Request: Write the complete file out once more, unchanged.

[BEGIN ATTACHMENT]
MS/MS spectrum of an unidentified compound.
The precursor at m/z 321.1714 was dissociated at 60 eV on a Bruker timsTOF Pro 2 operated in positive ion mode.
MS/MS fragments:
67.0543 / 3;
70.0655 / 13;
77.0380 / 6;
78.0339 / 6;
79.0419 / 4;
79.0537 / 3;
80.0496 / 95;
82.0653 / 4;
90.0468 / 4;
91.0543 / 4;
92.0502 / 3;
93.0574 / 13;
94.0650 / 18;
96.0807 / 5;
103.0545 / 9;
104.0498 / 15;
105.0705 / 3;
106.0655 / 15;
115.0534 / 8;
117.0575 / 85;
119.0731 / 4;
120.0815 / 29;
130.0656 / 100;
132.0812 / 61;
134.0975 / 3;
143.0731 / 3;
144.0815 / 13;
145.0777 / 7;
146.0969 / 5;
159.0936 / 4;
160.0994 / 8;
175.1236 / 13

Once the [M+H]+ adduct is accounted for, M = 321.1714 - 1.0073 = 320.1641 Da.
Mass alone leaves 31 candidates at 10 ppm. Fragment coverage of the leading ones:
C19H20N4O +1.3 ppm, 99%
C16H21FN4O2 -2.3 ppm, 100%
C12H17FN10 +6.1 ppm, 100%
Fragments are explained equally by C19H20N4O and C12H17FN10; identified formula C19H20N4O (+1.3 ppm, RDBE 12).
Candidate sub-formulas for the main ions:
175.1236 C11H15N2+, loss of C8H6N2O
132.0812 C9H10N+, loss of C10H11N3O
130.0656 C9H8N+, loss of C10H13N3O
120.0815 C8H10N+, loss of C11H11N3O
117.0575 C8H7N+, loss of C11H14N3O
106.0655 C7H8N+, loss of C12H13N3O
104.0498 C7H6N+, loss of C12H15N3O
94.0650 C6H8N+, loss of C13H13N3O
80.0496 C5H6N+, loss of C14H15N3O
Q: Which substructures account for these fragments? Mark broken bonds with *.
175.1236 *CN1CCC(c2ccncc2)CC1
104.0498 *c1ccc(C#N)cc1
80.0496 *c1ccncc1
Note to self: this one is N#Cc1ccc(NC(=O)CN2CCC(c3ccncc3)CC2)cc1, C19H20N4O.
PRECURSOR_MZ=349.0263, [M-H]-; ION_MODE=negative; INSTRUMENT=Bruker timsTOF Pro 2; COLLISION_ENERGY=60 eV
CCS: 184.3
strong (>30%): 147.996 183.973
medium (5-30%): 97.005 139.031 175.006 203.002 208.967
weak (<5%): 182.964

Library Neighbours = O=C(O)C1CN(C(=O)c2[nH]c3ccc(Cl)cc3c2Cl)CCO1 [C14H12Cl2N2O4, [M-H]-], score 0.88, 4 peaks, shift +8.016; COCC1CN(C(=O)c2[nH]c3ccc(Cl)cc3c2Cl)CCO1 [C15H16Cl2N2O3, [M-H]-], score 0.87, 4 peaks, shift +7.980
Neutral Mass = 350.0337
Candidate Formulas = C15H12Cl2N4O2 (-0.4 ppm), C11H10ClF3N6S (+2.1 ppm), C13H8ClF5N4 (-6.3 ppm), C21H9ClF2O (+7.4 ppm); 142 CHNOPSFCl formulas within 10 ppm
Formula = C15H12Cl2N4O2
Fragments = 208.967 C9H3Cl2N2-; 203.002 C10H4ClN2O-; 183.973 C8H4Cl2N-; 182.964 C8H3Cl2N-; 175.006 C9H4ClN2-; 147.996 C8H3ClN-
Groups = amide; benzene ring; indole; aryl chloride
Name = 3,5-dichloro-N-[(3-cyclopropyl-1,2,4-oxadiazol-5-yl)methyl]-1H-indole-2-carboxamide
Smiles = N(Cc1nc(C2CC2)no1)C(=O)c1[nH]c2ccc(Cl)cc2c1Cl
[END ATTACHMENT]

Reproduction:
MS/MS spectrum of an unidentified compound.
The precursor at m/z 321.1714 was dissociated at 60 eV on a Bruker timsTOF Pro 2 operated in positive ion mode.
MS/MS fragments:
67.0543 / 3;
70.0655 / 13;
77.0380 / 6;
78.0339 / 6;
79.0419 / 4;
79.0537 / 3;
80.0496 / 95;
82.0653 / 4;
90.0468 / 4;
91.0543 / 4;
92.0502 / 3;
93.0574 / 13;
94.0650 / 18;
96.0807 / 5;
103.0545 / 9;
104.0498 / 15;
105.0705 / 3;
106.0655 / 15;
115.0534 / 8;
117.0575 / 85;
119.0731 / 4;
120.0815 / 29;
130.0656 / 100;
132.0812 / 61;
134.0975 / 3;
143.0731 / 3;
144.0815 / 13;
145.0777 / 7;
146.0969 / 5;
159.0936 / 4;
160.0994 / 8;
175.1236 / 13

Once the [M+H]+ adduct is accounted for, M = 321.1714 - 1.0073 = 320.1641 Da.
Mass alone leaves 31 candidates at 10 ppm. Fragment coverage of the leading ones:
C19H20N4O +1.3 ppm, 99%
C16H21FN4O2 -2.3 ppm, 100%
C12H17FN10 +6.1 ppm, 100%
Fragments are explained equally by C19H20N4O and C12H17FN10; identified formula C19H20N4O (+1.3 ppm, RDBE 12).
Candidate sub-formulas for the main ions:
175.1236 C11H15N2+, loss of C8H6N2O
132.0812 C9H10N+, loss of C10H11N3O
130.0656 C9H8N+, loss of C10H13N3O
120.0815 C8H10N+, loss of C11H11N3O
117.0575 C8H7N+, loss of C11H14N3O
106.0655 C7H8N+, loss of C12H13N3O
104.0498 C7H6N+, loss of C12H15N3O
94.0650 C6H8N+, loss of C13H13N3O
80.0496 C5H6N+, loss of C14H15N3O
Q: Which substructures account for these fragments? Mark broken bonds with *.
175.1236 *CN1CCC(c2ccncc2)CC1
104.0498 *c1ccc(C#N)cc1
80.0496 *c1ccncc1
Note to self: this one is N#Cc1ccc(NC(=O)CN2CCC(c3ccncc3)CC2)cc1, C19H20N4O.
PRECURSOR_MZ=349.0263, [M-H]-; ION_MODE=negative; INSTRUMENT=Bruker timsTOF Pro 2; COLLISION_ENERGY=60 eV
CCS: 184.3
strong (>30%): 147.996 183.973
medium (5-30%): 97.005 139.031 175.006 203.002 208.967
weak (<5%): 182.964

Library Neighbours = O=C(O)C1CN(C(=O)c2[nH]c3ccc(Cl)cc3c2Cl)CCO1 [C14H12Cl2N2O4, [M-H]-], score 0.88, 4 peaks, shift +8.016; COCC1CN(C(=O)c2[nH]c3ccc(Cl)cc3c2Cl)CCO1 [C15H16Cl2N2O3, [M-H]-], score 0.87, 4 peaks, shift +7.980
Neutral Mass = 350.0337
Candidate Formulas = C15H12Cl2N4O2 (-0.4 ppm), C11H10ClF3N6S (+2.1 ppm), C13H8ClF5N4 (-6.3 ppm), C21H9ClF2O (+7.4 ppm); 142 CHNOPSFCl formulas within 10 ppm
Formula = C15H12Cl2N4O2
Fragments = 208.967 C9H3Cl2N2-; 203.002 C10H4ClN2O-; 183.973 C8H4Cl2N-; 182.964 C8H3Cl2N-; 175.006 C9H4ClN2-; 147.996 C8H3ClN-
Groups = amide; benzene ring; indole; aryl chloride
Name = 3,5-dichloro-N-[(3-cyclopropyl-1,2,4-oxadiazol-5-yl)methyl]-1H-indole-2-carboxamide
Smiles = N(Cc1nc(C2CC2)no1)C(=O)c1[nH]c2ccc(Cl)cc2c1Cl